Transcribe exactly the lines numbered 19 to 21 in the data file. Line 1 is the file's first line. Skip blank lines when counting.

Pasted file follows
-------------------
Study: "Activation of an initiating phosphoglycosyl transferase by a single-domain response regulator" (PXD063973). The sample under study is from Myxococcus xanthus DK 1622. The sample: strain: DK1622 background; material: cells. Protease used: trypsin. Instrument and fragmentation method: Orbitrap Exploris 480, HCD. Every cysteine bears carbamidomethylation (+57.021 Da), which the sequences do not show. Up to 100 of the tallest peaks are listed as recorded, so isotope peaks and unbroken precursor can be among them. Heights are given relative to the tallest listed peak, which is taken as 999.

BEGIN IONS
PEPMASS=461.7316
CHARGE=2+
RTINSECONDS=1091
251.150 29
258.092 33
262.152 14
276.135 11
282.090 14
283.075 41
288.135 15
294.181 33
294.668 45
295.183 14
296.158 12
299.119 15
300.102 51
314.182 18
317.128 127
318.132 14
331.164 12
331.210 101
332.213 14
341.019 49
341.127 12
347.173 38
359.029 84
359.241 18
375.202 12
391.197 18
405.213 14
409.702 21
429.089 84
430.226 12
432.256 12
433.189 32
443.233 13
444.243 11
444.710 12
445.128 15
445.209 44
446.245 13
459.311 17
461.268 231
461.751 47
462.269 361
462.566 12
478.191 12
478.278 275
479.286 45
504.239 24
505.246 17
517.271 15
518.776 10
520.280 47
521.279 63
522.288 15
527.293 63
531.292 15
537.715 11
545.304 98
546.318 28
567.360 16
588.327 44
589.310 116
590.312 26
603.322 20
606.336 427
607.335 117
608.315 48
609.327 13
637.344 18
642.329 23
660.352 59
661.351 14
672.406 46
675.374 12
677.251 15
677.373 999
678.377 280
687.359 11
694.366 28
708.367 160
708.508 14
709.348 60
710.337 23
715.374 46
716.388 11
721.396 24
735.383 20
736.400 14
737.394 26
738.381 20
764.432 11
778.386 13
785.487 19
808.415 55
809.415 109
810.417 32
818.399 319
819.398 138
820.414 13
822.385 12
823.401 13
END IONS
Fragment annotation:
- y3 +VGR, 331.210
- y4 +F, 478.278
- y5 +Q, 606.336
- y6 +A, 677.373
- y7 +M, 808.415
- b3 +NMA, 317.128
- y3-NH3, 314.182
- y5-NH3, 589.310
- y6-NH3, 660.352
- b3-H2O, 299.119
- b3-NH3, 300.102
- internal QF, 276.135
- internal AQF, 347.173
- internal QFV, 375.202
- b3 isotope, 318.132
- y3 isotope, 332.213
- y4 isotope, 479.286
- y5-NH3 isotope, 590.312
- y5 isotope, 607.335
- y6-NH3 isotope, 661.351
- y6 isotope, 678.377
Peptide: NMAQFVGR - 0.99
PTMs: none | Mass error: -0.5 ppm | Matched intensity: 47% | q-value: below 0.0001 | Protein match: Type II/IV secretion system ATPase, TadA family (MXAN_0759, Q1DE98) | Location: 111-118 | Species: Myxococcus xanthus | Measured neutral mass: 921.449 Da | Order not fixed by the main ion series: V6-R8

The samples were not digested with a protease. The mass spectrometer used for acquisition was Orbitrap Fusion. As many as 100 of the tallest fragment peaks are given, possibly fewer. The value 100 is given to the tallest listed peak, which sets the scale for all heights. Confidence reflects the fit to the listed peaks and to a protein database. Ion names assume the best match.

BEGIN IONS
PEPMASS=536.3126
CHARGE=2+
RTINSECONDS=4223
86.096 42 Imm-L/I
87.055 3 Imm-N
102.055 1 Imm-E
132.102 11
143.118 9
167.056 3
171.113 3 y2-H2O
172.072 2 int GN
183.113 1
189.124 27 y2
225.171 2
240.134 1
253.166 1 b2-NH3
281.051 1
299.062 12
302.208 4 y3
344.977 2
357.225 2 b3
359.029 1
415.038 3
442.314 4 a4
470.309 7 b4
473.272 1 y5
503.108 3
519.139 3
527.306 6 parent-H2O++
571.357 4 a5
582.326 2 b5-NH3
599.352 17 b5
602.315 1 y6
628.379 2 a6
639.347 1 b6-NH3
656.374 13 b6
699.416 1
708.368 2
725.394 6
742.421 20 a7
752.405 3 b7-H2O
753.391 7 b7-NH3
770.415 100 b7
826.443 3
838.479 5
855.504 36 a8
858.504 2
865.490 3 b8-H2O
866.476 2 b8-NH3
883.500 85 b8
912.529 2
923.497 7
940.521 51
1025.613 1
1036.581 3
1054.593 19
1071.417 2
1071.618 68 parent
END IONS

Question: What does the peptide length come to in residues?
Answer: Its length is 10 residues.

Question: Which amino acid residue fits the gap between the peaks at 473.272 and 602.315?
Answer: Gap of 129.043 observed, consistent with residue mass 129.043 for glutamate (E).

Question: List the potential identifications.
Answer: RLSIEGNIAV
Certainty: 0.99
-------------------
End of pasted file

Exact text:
314.182 18
317.128 127
318.132 14